The Edo era in Japan adopted the Buddhist worldview that placed India at the center of the human world. This was reflected in their maps, till the mid-19th century. The geopolitical context of these spiritual maps wielded a profound influence on Japan’s Buddhist clergy and its laity, a world view that echoes the present.
Russia has been at the center of tensions between the G7 and G20. The current G20 and G7 Presidency has put Asia at the center of global problem-solving and collaboration. India and Japan through its existing strong bilateral and converging interests like economic and financial governance, health, climate commitments and energy transition can bridge the rift between the two multilateral groupings in 2023.
Japan’s recently released National Security Strategy document has pathbreaking commitments to strengthen Japan militarily. It reflects a dramatic change over the last decade, when the national threat for pacifist Japan was largely China. Now North Korea and Russia are included, and a Japan with superior defence capabilities will play a larger role in the Indo-Pacific.
A quick look at the list of top Chinese companies shows that the vaunted private sector has receded and the state-owned giants now dominate. Under the new Xi Jinping regime, they are unlikely to relinquish their position. What does this mean for China – and for India?
Indonesia has managed its G20 Presidency year by understanding the importance of not going it alone. This trading nation has used its deep regional and multilateral cooperative processes which provided trusted back-up and support at every step, and was book-ended by strong linkages and investment partnerships with Japan and Australia. In this, it has laid the groundwork for India’s 2023 presidency.
The Japan-Africa partnership continues to be emphasised. The goal is to build human capital, sustainable and high-quality growth and the security and stability of the global order in which government, business, and civil society leaders participate on an equal basis. It is an opportunity for Indian companies to work together in Africa, to achieve bilateral goals.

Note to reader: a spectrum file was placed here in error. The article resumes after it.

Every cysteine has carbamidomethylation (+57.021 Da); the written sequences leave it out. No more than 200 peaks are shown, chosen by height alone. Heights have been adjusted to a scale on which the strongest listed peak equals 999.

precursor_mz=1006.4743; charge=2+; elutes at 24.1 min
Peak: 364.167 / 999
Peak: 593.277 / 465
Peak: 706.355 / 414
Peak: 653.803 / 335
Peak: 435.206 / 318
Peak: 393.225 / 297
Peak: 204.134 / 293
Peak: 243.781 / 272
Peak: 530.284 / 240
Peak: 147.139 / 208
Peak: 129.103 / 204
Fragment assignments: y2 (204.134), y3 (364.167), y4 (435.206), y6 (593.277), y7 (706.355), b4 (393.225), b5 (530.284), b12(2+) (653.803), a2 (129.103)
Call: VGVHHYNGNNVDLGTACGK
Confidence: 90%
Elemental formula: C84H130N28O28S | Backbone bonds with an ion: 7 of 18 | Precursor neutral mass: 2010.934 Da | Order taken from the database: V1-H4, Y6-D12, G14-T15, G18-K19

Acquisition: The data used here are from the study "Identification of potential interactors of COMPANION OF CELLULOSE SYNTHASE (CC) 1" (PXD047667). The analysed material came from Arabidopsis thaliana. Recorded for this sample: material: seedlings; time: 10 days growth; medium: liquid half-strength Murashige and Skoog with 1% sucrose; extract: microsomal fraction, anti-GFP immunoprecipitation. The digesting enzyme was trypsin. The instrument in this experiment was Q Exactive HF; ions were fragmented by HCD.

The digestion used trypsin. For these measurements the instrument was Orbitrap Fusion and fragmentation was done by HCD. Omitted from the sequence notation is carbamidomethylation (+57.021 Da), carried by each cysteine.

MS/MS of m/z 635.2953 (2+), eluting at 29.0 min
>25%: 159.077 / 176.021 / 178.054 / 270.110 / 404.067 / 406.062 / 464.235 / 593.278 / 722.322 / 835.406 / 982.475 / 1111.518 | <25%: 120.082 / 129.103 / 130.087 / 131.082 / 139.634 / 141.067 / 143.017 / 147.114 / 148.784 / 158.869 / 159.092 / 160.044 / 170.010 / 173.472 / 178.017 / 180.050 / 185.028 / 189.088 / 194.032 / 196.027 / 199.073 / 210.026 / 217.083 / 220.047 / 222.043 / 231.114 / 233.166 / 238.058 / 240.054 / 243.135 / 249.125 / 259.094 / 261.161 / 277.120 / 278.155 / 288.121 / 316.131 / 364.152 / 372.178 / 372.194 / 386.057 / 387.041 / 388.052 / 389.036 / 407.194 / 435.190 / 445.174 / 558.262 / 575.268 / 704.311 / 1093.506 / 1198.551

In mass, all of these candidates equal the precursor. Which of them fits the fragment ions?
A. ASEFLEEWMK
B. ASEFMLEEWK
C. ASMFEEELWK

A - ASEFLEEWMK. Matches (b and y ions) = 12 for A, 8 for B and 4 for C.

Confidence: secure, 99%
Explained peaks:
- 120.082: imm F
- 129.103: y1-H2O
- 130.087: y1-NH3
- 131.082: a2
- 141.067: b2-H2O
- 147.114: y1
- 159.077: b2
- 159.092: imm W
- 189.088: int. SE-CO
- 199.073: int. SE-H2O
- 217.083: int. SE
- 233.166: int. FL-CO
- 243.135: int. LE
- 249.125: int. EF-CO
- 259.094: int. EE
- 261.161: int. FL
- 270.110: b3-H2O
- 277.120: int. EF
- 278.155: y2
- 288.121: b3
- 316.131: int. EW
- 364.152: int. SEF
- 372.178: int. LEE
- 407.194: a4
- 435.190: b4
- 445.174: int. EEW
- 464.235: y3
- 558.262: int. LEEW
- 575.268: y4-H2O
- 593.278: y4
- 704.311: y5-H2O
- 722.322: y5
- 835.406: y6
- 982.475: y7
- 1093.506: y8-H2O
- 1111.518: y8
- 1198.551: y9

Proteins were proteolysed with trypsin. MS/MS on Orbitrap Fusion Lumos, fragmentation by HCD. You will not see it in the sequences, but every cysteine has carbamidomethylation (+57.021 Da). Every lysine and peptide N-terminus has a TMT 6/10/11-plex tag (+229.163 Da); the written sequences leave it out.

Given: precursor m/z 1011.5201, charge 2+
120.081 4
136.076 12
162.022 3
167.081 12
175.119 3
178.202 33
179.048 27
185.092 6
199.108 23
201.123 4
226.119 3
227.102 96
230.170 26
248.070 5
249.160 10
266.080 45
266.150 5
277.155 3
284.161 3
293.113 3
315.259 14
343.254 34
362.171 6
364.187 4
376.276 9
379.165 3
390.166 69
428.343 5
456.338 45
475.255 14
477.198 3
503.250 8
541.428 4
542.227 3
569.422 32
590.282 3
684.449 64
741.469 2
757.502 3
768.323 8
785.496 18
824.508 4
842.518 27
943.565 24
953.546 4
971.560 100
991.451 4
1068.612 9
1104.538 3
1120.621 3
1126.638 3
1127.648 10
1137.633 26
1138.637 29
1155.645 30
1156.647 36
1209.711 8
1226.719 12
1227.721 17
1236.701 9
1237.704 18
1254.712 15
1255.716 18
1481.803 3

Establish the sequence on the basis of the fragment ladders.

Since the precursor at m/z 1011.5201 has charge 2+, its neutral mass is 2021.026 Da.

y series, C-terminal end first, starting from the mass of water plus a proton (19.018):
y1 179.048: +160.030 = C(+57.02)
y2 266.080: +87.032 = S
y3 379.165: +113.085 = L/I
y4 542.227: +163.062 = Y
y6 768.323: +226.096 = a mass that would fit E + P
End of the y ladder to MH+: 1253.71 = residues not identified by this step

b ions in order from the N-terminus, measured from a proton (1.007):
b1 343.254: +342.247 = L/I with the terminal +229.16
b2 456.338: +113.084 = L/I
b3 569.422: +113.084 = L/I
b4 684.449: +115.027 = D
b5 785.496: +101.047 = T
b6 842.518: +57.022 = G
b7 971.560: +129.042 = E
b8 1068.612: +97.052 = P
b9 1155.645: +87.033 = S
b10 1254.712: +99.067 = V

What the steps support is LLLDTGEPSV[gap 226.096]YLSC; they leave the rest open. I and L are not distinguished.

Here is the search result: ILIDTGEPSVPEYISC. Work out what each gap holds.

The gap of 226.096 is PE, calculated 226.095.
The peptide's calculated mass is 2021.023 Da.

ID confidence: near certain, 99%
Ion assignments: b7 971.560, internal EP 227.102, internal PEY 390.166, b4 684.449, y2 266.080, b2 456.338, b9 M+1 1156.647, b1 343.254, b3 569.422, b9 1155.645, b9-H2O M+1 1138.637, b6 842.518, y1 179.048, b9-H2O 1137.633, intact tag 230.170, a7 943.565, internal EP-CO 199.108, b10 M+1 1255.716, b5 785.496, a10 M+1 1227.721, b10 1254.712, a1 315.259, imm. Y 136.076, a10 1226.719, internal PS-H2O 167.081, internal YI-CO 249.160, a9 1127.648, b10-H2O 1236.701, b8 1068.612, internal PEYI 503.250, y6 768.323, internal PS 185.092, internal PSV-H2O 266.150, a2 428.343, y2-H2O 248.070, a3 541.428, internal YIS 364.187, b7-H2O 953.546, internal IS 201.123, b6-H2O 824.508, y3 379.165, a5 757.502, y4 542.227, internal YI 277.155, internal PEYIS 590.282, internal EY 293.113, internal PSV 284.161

The relevance of the Shanghai Cooperation Organisation has increased due to the clear divisions developing in the world, since the Ukraine crisis began. Several leaders will probably attend in-person, a chance to advance their regional and economic interests. India has good relations with most SCO countries, and sees the upcoming Summit as a way to secure its strategic and security objectives.
Since 1947, India has had a proud record of development cooperation. It began even though it was newly independent and itself developing, but created a camaraderie with movements in other emerging countries. Now after 75 years, its time to move toward an FDI-led model, which will particularly help reduce the rising indebtedness in the developing world.
China’s economic troubles may make it more belligerent against its neighbours. The over-the-top rhetoric and threats on U.S. House Speaker Nancy Pelosi’s visit to Taiwan may be a precursor to more such behaviour in the future.
The Indo-Pacific region envisages the Indian and Pacific Oceans as a continuum and stands on two central pillars – maritime security and economic development. The public discussions, however, are focused on maritime security, strategy and geopolitics, while economic development has received less attention. This imbalance can be corrected by creating an awareness on how to harness the potential of the region's Blue Economy and its vast resources and opportunities.